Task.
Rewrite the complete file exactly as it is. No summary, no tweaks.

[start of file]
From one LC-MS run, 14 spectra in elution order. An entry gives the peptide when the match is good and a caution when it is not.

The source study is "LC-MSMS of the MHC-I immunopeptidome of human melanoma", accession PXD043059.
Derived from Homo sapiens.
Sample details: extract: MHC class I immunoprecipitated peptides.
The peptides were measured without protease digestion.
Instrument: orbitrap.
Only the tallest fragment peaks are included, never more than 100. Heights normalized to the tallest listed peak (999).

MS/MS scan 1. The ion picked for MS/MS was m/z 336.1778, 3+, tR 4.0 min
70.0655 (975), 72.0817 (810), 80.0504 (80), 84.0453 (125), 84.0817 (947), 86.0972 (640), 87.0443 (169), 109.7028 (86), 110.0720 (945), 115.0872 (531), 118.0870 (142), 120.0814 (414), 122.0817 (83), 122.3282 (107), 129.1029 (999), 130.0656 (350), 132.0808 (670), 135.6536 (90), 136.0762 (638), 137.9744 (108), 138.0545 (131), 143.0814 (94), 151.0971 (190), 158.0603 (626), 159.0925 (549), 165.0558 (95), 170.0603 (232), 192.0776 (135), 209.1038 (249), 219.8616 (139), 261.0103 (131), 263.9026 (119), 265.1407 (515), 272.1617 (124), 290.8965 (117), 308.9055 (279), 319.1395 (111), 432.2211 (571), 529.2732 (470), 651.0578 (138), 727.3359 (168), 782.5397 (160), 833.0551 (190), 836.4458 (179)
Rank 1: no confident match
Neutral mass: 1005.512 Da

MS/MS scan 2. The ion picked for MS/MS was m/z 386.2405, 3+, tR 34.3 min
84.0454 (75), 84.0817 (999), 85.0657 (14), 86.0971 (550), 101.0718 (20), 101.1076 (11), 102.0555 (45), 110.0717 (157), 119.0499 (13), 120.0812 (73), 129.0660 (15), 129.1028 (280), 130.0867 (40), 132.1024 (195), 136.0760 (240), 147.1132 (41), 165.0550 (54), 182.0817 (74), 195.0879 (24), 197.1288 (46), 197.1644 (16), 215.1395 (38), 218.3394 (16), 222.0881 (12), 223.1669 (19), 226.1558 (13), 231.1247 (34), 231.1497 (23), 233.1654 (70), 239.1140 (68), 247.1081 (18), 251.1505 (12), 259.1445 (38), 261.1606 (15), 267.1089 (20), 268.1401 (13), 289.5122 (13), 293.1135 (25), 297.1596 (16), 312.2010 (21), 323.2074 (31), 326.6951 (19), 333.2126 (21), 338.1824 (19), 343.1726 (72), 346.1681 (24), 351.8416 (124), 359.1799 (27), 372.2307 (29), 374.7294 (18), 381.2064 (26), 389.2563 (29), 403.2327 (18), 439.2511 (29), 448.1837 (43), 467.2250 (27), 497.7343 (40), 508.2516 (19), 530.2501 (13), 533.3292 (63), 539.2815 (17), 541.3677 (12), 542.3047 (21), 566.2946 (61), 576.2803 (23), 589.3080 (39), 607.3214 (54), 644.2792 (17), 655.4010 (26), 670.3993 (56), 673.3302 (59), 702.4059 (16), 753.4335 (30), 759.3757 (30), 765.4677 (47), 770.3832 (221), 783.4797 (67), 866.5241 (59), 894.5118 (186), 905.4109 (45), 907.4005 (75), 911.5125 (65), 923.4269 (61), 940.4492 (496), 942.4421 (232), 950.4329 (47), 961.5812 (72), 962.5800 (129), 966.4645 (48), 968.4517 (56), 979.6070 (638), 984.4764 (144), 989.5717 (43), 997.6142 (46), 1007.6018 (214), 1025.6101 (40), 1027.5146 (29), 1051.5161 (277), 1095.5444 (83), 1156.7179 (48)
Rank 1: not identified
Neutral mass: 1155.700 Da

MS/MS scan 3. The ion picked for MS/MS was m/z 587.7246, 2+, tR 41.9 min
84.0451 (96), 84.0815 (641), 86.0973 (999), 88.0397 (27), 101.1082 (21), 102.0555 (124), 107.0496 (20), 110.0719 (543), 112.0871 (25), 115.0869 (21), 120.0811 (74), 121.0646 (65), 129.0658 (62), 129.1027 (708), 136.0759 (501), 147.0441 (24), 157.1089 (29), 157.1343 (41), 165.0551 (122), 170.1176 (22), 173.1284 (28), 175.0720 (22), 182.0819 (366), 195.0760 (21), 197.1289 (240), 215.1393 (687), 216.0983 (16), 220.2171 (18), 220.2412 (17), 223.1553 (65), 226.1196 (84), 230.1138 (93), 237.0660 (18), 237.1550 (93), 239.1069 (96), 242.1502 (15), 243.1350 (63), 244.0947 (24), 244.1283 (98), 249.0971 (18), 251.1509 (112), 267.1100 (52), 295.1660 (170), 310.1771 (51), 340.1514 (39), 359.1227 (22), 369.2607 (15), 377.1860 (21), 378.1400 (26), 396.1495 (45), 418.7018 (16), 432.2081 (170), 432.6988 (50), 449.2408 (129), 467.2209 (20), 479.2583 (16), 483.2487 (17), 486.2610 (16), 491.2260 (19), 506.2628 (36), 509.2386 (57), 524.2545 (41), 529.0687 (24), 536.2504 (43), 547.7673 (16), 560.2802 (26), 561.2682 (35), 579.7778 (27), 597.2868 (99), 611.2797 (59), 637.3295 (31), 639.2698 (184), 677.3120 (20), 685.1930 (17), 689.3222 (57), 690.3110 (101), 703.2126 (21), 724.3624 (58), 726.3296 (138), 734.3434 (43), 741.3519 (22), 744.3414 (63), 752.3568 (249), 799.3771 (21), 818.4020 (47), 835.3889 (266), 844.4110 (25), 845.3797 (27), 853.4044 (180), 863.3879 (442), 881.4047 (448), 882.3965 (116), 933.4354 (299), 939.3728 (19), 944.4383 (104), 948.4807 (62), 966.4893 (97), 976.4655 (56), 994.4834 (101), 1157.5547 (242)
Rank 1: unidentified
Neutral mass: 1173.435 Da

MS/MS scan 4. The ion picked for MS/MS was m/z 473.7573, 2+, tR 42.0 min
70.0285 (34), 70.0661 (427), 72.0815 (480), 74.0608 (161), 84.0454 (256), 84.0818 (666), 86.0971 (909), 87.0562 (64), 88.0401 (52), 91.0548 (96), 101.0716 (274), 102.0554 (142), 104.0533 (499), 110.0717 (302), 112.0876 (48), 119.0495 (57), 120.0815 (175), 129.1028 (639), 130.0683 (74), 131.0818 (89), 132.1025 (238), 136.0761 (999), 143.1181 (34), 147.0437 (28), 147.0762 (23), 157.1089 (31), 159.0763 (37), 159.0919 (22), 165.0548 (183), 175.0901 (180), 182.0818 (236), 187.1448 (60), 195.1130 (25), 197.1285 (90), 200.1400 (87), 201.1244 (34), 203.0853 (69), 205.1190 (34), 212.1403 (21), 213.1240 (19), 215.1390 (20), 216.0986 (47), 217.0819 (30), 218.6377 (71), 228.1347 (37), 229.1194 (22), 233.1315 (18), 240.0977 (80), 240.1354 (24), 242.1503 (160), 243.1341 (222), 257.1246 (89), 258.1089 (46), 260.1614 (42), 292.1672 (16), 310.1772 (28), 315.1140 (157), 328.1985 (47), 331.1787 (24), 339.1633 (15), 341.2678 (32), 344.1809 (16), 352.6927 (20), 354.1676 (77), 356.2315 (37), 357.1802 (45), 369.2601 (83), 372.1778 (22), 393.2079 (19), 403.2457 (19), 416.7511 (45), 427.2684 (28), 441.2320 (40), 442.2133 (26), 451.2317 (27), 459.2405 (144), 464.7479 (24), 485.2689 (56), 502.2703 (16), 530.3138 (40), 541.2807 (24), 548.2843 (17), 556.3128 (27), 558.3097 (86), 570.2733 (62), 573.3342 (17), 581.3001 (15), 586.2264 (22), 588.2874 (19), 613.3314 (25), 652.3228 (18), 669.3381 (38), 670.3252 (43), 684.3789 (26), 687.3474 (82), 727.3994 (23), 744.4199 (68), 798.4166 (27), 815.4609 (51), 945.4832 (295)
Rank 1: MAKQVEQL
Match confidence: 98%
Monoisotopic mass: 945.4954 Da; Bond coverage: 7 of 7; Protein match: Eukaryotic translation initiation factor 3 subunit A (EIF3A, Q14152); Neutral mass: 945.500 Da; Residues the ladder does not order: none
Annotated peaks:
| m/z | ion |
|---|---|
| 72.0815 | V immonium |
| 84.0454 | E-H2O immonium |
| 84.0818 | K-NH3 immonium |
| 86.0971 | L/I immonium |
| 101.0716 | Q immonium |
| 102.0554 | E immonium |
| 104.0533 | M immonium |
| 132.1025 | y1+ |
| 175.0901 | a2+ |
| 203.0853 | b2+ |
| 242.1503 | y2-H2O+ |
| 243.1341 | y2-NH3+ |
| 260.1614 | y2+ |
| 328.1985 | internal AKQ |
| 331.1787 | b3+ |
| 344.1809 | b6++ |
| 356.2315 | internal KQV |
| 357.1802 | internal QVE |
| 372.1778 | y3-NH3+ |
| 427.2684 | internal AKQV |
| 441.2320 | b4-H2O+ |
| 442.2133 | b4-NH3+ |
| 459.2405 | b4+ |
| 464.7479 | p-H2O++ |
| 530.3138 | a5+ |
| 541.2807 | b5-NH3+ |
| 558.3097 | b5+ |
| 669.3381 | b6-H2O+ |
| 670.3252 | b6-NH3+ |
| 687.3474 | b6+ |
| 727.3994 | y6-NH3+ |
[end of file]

From one LC-MS run, 14 spectra in elution order. An entry gives the peptide when the match is good and a caution when it is not.

The source study is "LC-MSMS of the MHC-I immunopeptidome of human melanoma", accession PXD043059.
Derived from Homo sapiens.
Sample details: extract: MHC class I immunoprecipitated peptides.
The peptides were measured without protease digestion.
Instrument: orbitrap.
Only the tallest fragment peaks are included, never more than 100. Heights normalized to the tallest listed peak (999).

MS/MS scan 1. The ion picked for MS/MS was m/z 336.1778, 3+, tR 4.0 min
70.0655 (975), 72.0817 (810), 80.0504 (80), 84.0453 (125), 84.0817 (947), 86.0972 (640), 87.0443 (169), 109.7028 (86), 110.0720 (945), 115.0872 (531), 118.0870 (142), 120.0814 (414), 122.0817 (83), 122.3282 (107), 129.1029 (999), 130.0656 (350), 132.0808 (670), 135.6536 (90), 136.0762 (638), 137.9744 (108), 138.0545 (131), 143.0814 (94), 151.0971 (190), 158.0603 (626), 159.0925 (549), 165.0558 (95), 170.0603 (232), 192.0776 (135), 209.1038 (249), 219.8616 (139), 261.0103 (131), 263.9026 (119), 265.1407 (515), 272.1617 (124), 290.8965 (117), 308.9055 (279), 319.1395 (111), 432.2211 (571), 529.2732 (470), 651.0578 (138), 727.3359 (168), 782.5397 (160), 833.0551 (190), 836.4458 (179)
Rank 1: no confident match
Neutral mass: 1005.512 Da

MS/MS scan 2. The ion picked for MS/MS was m/z 386.2405, 3+, tR 34.3 min
84.0454 (75), 84.0817 (999), 85.0657 (14), 86.0971 (550), 101.0718 (20), 101.1076 (11), 102.0555 (45), 110.0717 (157), 119.0499 (13), 120.0812 (73), 129.0660 (15), 129.1028 (280), 130.0867 (40), 132.1024 (195), 136.0760 (240), 147.1132 (41), 165.0550 (54), 182.0817 (74), 195.0879 (24), 197.1288 (46), 197.1644 (16), 215.1395 (38), 218.3394 (16), 222.0881 (12), 223.1669 (19), 226.1558 (13), 231.1247 (34), 231.1497 (23), 233.1654 (70), 239.1140 (68), 247.1081 (18), 251.1505 (12), 259.1445 (38), 261.1606 (15), 267.1089 (20), 268.1401 (13), 289.5122 (13), 293.1135 (25), 297.1596 (16), 312.2010 (21), 323.2074 (31), 326.6951 (19), 333.2126 (21), 338.1824 (19), 343.1726 (72), 346.1681 (24), 351.8416 (124), 359.1799 (27), 372.2307 (29), 374.7294 (18), 381.2064 (26), 389.2563 (29), 403.2327 (18), 439.2511 (29), 448.1837 (43), 467.2250 (27), 497.7343 (40), 508.2516 (19), 530.2501 (13), 533.3292 (63), 539.2815 (17), 541.3677 (12), 542.3047 (21), 566.2946 (61), 576.2803 (23), 589.3080 (39), 607.3214 (54), 644.2792 (17), 655.4010 (26), 670.3993 (56), 673.3302 (59), 702.4059 (16), 753.4335 (30), 759.3757 (30), 765.4677 (47), 770.3832 (221), 783.4797 (67), 866.5241 (59), 894.5118 (186), 905.4109 (45), 907.4005 (75), 911.5125 (65), 923.4269 (61), 940.4492 (496), 942.4421 (232), 950.4329 (47), 961.5812 (72), 962.5800 (129), 966.4645 (48), 968.4517 (56), 979.6070 (638), 984.4764 (144), 989.5717 (43), 997.6142 (46), 1007.6018 (214), 1025.6101 (40), 1027.5146 (29), 1051.5161 (277), 1095.5444 (83), 1156.7179 (48)
Rank 1: not identified
Neutral mass: 1155.700 Da

MS/MS scan 3. The ion picked for MS/MS was m/z 587.7246, 2+, tR 41.9 min
84.0451 (96), 84.0815 (641), 86.0973 (999), 88.0397 (27), 101.1082 (21), 102.0555 (124), 107.0496 (20), 110.0719 (543), 112.0871 (25), 115.0869 (21), 120.0811 (74), 121.0646 (65), 129.0658 (62), 129.1027 (708), 136.0759 (501), 147.0441 (24), 157.1089 (29), 157.1343 (41), 165.0551 (122), 170.1176 (22), 173.1284 (28), 175.0720 (22), 182.0819 (366), 195.0760 (21), 197.1289 (240), 215.1393 (687), 216.0983 (16), 220.2171 (18), 220.2412 (17), 223.1553 (65), 226.1196 (84), 230.1138 (93), 237.0660 (18), 237.1550 (93), 239.1069 (96), 242.1502 (15), 243.1350 (63), 244.0947 (24), 244.1283 (98), 249.0971 (18), 251.1509 (112), 267.1100 (52), 295.1660 (170), 310.1771 (51), 340.1514 (39), 359.1227 (22), 369.2607 (15), 377.1860 (21), 378.1400 (26), 396.1495 (45), 418.7018 (16), 432.2081 (170), 432.6988 (50), 449.2408 (129), 467.2209 (20), 479.2583 (16), 483.2487 (17), 486.2610 (16), 491.2260 (19), 506.2628 (36), 509.2386 (57), 524.2545 (41), 529.0687 (24), 536.2504 (43), 547.7673 (16), 560.2802 (26), 561.2682 (35), 579.7778 (27), 597.2868 (99), 611.2797 (59), 637.3295 (31), 639.2698 (184), 677.3120 (20), 685.1930 (17), 689.3222 (57), 690.3110 (101), 703.2126 (21), 724.3624 (58), 726.3296 (138), 734.3434 (43), 741.3519 (22), 744.3414 (63), 752.3568 (249), 799.3771 (21), 818.4020 (47), 835.3889 (266), 844.4110 (25), 845.3797 (27), 853.4044 (180), 863.3879 (442), 881.4047 (448), 882.3965 (116), 933.4354 (299), 939.3728 (19), 944.4383 (104), 948.4807 (62), 966.4893 (97), 976.4655 (56), 994.4834 (101), 1157.5547 (242)
Rank 1: unidentified
Neutral mass: 1173.435 Da

MS/MS scan 4. The ion picked for MS/MS was m/z 473.7573, 2+, tR 42.0 min
70.0285 (34), 70.0661 (427), 72.0815 (480), 74.0608 (161), 84.0454 (256), 84.0818 (666), 86.0971 (909), 87.0562 (64), 88.0401 (52), 91.0548 (96), 101.0716 (274), 102.0554 (142), 104.0533 (499), 110.0717 (302), 112.0876 (48), 119.0495 (57), 120.0815 (175), 129.1028 (639), 130.0683 (74), 131.0818 (89), 132.1025 (238), 136.0761 (999), 143.1181 (34), 147.0437 (28), 147.0762 (23), 157.1089 (31), 159.0763 (37), 159.0919 (22), 165.0548 (183), 175.0901 (180), 182.0818 (236), 187.1448 (60), 195.1130 (25), 197.1285 (90), 200.1400 (87), 201.1244 (34), 203.0853 (69), 205.1190 (34), 212.1403 (21), 213.1240 (19), 215.1390 (20), 216.0986 (47), 217.0819 (30), 218.6377 (71), 228.1347 (37), 229.1194 (22), 233.1315 (18), 240.0977 (80), 240.1354 (24), 242.1503 (160), 243.1341 (222), 257.1246 (89), 258.1089 (46), 260.1614 (42), 292.1672 (16), 310.1772 (28), 315.1140 (157), 328.1985 (47), 331.1787 (24), 339.1633 (15), 341.2678 (32), 344.1809 (16), 352.6927 (20), 354.1676 (77), 356.2315 (37), 357.1802 (45), 369.2601 (83), 372.1778 (22), 393.2079 (19), 403.2457 (19), 416.7511 (45), 427.2684 (28), 441.2320 (40), 442.2133 (26), 451.2317 (27), 459.2405 (144), 464.7479 (24), 485.2689 (56), 502.2703 (16), 530.3138 (40), 541.2807 (24), 548.2843 (17), 556.3128 (27), 558.3097 (86), 570.2733 (62), 573.3342 (17), 581.3001 (15), 586.2264 (22), 588.2874 (19), 613.3314 (25), 652.3228 (18), 669.3381 (38), 670.3252 (43), 684.3789 (26), 687.3474 (82), 727.3994 (23), 744.4199 (68), 798.4166 (27), 815.4609 (51), 945.4832 (295)
Rank 1: MAKQVEQL
Match confidence: 98%
Monoisotopic mass: 945.4954 Da; Bond coverage: 7 of 7; Protein match: Eukaryotic translation initiation factor 3 subunit A (EIF3A, Q14152); Neutral mass: 945.500 Da; Residues the ladder does not order: none
Annotated peaks:
| m/z | ion |
|---|---|
| 72.0815 | V immonium |
| 84.0454 | E-H2O immonium |
| 84.0818 | K-NH3 immonium |
| 86.0971 | L/I immonium |
| 101.0716 | Q immonium |
| 102.0554 | E immonium |
| 104.0533 | M immonium |
| 132.1025 | y1+ |
| 175.0901 | a2+ |
| 203.0853 | b2+ |
| 242.1503 | y2-H2O+ |
| 243.1341 | y2-NH3+ |
| 260.1614 | y2+ |
| 328.1985 | internal AKQ |
| 331.1787 | b3+ |
| 344.1809 | b6++ |
| 356.2315 | internal KQV |
| 357.1802 | internal QVE |
| 372.1778 | y3-NH3+ |
| 427.2684 | internal AKQV |
| 441.2320 | b4-H2O+ |
| 442.2133 | b4-NH3+ |
| 459.2405 | b4+ |
| 464.7479 | p-H2O++ |
| 530.3138 | a5+ |
| 541.2807 | b5-NH3+ |
| 558.3097 | b5+ |
| 669.3381 | b6-H2O+ |
| 670.3252 | b6-NH3+ |
| 687.3474 | b6+ |
| 727.3994 | y6-NH3+ |